Food Safety tips for the holidays
The FDA came out with some food safety tips for the holidays. Since we are not just cooking for ourselves but others also it is a good idea to really follow better hygiene rules os that we don’t accidentally give Salmonella or some other bacteria to our freinds or family memebers
I tend to be pretty good at keeping a clean kitchen and have pretty good cooking habits but just reading these again reminds me of some things that I forget as well.
Great stuff to read and here are the highlights:
1. Clean: The first rule of safe food preparation in the home is to keep everything clean
- Wash hands with warm water and soap for 20 seconds before and after handling food. “For children, this means the time it takes to sing ‘Happy Birthday’ twice,” says Davidson.
- Wash food-contact surfaces (cutting boards, dishes, utensils, countertops) after preparing each food item and before going on to the next item.
- Rinse fruits and vegetables thoroughly under running water and use a produce brush to remove surface dirt.
- Do not rinse raw meat and poultry before cooking. “Washing these foods makes it more likely for bacteria to spread to areas around the sink and countertops,” says Davidson.
2. Separate: Don’t give bacteria the opportunity to spread from one food to another (cross-contaminate)
- Keep raw meat, poultry, and seafood and their juices away from foods that won’t be cooked while shopping in the store, and while preparing and storing at home.
- Consider using one cutting board only for foods that will be cooked (raw meat, poultry, and seafood) and another one only for ready-to-eat foods (such as raw fruits and vegetables).
- Do not put cooked meat on an unwashed plate that has held raw meat.
3. Cook: Food is safely cooked when it reaches a high enough internal temperature to kill harmful bacteria
- “Color is not a reliable indicator of doneness,” says Davidson. Use a food thermometer to make sure meat, poultry, and fish are cooked to a safe internal temperature. To check a turkey for doneness, insert a food thermometer into the inner thigh area near the breast of the turkey but not touching bone. The turkey is done when the temperature reaches 180ºF. If the turkey is stuffed, the temperature of the stuffing should be 165ºF. Make sure oysters in oyster dressing are thoroughly cooked.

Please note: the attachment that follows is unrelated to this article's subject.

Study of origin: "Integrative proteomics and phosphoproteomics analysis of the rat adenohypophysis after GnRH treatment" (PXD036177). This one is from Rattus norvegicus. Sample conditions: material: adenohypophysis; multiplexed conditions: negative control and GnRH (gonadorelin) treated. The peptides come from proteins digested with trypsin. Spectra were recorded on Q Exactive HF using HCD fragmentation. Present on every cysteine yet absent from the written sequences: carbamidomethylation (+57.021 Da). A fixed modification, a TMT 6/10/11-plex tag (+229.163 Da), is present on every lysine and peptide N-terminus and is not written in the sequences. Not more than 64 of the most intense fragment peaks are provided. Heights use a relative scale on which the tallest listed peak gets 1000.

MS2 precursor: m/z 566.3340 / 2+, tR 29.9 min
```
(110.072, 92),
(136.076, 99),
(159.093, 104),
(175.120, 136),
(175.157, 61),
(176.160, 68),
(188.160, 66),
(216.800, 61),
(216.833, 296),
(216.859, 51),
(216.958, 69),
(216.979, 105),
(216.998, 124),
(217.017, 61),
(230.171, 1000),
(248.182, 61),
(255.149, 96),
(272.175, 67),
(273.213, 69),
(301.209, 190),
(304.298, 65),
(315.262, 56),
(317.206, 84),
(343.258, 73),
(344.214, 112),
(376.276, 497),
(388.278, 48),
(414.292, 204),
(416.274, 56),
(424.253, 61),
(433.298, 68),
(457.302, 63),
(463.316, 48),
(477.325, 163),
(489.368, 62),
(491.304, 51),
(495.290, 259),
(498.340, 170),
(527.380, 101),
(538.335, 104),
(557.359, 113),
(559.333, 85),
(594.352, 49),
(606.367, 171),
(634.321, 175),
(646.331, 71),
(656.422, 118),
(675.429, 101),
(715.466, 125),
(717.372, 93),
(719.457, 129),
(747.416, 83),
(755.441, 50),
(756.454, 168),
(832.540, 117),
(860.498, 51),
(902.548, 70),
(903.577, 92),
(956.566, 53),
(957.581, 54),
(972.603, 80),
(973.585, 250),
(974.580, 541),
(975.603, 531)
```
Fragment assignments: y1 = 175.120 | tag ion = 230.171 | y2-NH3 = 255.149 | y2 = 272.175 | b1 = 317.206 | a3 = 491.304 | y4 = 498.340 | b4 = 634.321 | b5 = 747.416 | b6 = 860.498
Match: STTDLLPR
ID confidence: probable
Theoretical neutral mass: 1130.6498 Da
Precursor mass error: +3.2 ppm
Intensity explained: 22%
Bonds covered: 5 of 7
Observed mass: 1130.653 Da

- Bring sauces, soups, and gravies to a rolling boil when reheating.
- Cook eggs until the yolk and white are firm. When making your own eggnog or other recipe calling for raw eggs, use pasteurized shell eggs, liquid or frozen pasteurized egg products, or powdered egg whites.
- Don’t eat uncooked cookie dough, which may contain raw eggs.
4. Chill: Refrigerate foods quickly because harmful bacteria grow rapidly at room temperature
- Refrigerate leftovers and takeout foods within two hours.
- Set your refrigerator no higher than 40ºF and the freezer at 0ºF. Check both periodically with an appliance thermometer.
- Never defrost food at room temperature. Food can be defrosted safely in the refrigerator, under cold running water, or in the microwave. Food thawed in cold water or in the microwave should be cooked immediately.
- Allow the correct amount of time to properly thaw food. For example, a 20-pound turkey needs two to three days to thaw completely when thawed in the refrigerator. If a turkey is not properly thawed, the outside of the turkey will be done before the inside, and the inside will not be hot enough to destroy disease-causing bacteria.
- Don’t taste food that looks or smells questionable. Davidson says, “A good rule to follow is, when in doubt, throw it out.”
1 thought on “Food Safety tips for the holidays”
It’s not the stuffing that’s the problem, it’s the religious whitehats that make it the problem.